As everyone else has said, sulfites are probably your best bet for preservation. I usually just drink mine within 2-3 months.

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Old 06-05-2013, 08:42 AM   #8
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About the bottle bombs:
I'm glad to see you are using the plastic bottle test. I just wanted to make sure of a few things:
1. Make sure you are using a soda bottle and not a water bottles since water bottles are not meant to hold pressure and won't give a very accurate test.
2. Keep an unopened soda bottle around so you can test the carbonation to an already carbonated soda. This is really useful.
3. Make sure the soda bottle has the same volume as your glass bottles (I assume 12mL).
4. make sure that they are being filled the exact same amount (a bottling wand is very useful like someone previously mentioned).

I used to use the sticky bottle pasteurization technique until I continued to have bottle bombs occur almost every time (roughly 1-6 bottles per batch) and it sucked cleaning up glass and a messy stove. I no longer do this. What I do now is a little more forgiving to your bottles and how much CO2 has built up...

I fill my sink with the hottest tap water I can get from the faucet. Then I continue running the water as I load the entire sink with bottles. This allows them to warm up to about 140-145 degrees F. Then I get my pot of water heated up to 170 dergrees NO HIGHER!!! Turn off the heat on the stove (if using electric coil i would even maybe transfer the pot to another burner). Then I simply transfer the bottles to the pot of water and set my timer for 12 min. I added two extra min just to be safe because the pot temp is a bit lower. The most important part is trying to make sure I maintain that 170 and the easiest way to do this is simply to not fill the pot to the max with bottles and have as much 170 water in there without it overflowing after all the bottles have been put in there. Normally the bottles are all submerged under water and I normally only see about a 5 degree temp change from start to the end of the 12 min. When finished take the bottles out of the pot and I put them in a box close to each other. Warm your pot of water back up to 170 and repeat till all the bottles are done. The reason I put them in the box is that glass doesn't like going from extremely hot to cool very quickly and the box allows them to cool slowly. I have had bottles break simply from putting them on the counter after taking them out of the pot (the glass didn't like the cold granite countertop).

I still use this method and have had much better results. I haven't had a bottle start to ferment back up again either.

Something else that helps a lot is when you go to bottle make sure you stir the cider inside your bottling bucket every 10 bottles or so. This helps to ensure that all the yeast is evenly mixed throughout the cider and makes for more consistent carbonation throughout the batch.

Also if you backsweeten try dissolving your sugar or honey in water first before adding it to the bottling bucket (if you use juice or concentrate to backsweeten just make sure it isn't frozen but don't worry about the water). This will also help you get more consistent carbonation throughout the batch.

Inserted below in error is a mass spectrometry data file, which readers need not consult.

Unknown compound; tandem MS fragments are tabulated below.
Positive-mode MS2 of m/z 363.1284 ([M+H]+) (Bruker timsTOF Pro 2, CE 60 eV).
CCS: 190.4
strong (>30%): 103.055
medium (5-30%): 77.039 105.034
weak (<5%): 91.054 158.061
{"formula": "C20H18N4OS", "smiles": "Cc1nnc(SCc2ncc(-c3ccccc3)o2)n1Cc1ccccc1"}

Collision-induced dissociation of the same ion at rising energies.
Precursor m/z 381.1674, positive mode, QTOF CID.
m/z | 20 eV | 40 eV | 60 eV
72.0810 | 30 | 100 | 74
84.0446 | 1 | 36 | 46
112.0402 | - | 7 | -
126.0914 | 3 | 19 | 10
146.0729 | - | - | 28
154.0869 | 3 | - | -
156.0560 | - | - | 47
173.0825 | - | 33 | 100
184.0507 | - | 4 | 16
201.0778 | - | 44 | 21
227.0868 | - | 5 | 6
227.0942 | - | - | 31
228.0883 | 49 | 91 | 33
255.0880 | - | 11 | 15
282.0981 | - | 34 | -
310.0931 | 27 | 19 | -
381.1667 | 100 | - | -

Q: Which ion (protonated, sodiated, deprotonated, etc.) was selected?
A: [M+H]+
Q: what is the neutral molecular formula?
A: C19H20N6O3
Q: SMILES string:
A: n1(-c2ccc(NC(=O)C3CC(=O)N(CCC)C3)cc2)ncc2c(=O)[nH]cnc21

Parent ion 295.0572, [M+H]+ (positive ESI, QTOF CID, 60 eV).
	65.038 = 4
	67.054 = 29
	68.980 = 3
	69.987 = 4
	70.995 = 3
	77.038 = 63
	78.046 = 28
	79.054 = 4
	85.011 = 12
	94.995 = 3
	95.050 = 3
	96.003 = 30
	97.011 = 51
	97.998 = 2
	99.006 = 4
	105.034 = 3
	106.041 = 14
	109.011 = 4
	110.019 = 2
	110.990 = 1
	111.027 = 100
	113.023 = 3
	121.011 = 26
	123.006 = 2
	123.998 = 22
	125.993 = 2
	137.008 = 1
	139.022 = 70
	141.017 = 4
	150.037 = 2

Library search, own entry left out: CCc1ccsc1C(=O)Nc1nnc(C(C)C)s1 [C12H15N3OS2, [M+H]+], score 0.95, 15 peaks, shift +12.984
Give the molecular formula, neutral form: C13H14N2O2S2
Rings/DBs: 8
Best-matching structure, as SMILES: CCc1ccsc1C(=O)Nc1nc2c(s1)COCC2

Hopefully these suggestions help and make sense to you! Sorry this is long... I just wanted to be thorough to help you as much as possible. Having bottled bombs of your amazing homebrew is like a newborn baby dying in front of you.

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Old 06-11-2013, 06:46 PM   #9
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Quote:
Originally Posted by cjeanean View Post
cooking sherry might be a bit close to the description. ...
That would be a specific description for acetaldehyde.
Acetaldehyde is a natural byproduct of yeast fermentation although it can be exacerbated by certain bacteria (acetobacter) & infection and is the byproduct of the oxidization of ethyl alcohol. In the process acetic acid (vinegar) is created which you may be able to taste.

If you use wine yeast with your cider, there are wine yeasts which resist the problem such as K-1 with high competative factor (aka "killer strains"), and those that create a higher level of sulfites on their own such as EC-1118 which is a high SO2 producer (yup, yeasts actually produce their own sulfites or SO2) which will further inhibit bacteria.
Keeping fermentation temps a bit lower may help too.

In any regard, whatever yeast you are using will actually help clear the acetaldehyde back out.
If this is the fault you've described, next time try keeping your cider on the yeast lees a bit longer and maybe even stirring up the lees a couple times (carefully and without introducing oxygen) to re-suspend it if you are using a high floculation yeast (one that coalesces and falls out of suspension quickly) this should help clear acetaldehyde out if this is in fact the problem. Like I say, one of the actions of yeast is that, through sustained contact and activity, it clears acetaldehyde that may have formed back out, so a good healthy yeast colony ... properly re-hydrated when pitched and fermentation with good conditions helps as well. Other than that, sanitation.

Just a few ideas.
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Old 06-12-2013, 04:42 PM   #10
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@LandoAllen Pre-warming the bottles is a great idea, thanks for sharing! I had accidentally left some bottles in a water filled pot overnight, and found one of the bottles broken. I'm pretty sure it was a combination of glass stress from instantly heating them and a touch of quick cooling since the basement was around 60 degrees at the time. I'll probably use the box idea and stick them in the oven to cool (oven OFF of course) just to contain any bombs. The bottle that blew up was a cherry cider, making my basement look like a crime scene. I imagine when it happened it was much like the elevator scene in The Shining!